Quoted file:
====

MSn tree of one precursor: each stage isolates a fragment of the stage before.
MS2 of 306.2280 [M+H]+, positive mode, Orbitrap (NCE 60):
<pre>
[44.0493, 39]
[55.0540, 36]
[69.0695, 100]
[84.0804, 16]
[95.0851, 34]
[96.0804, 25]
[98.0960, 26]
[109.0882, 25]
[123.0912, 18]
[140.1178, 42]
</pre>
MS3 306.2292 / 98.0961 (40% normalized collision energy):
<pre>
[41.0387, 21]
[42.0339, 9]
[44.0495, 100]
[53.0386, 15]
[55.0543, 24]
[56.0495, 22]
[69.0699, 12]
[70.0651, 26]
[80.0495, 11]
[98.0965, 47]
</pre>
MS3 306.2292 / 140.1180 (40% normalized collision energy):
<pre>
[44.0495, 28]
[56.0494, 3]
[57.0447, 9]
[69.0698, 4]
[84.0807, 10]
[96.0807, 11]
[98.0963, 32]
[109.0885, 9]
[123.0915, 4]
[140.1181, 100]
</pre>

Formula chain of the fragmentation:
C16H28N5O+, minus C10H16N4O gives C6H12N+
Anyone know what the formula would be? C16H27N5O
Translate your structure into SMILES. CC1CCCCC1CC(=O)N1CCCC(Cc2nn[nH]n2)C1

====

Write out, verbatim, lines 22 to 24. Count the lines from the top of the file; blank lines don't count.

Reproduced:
[56.0495, 22]
[69.0699, 12]
[70.0651, 26]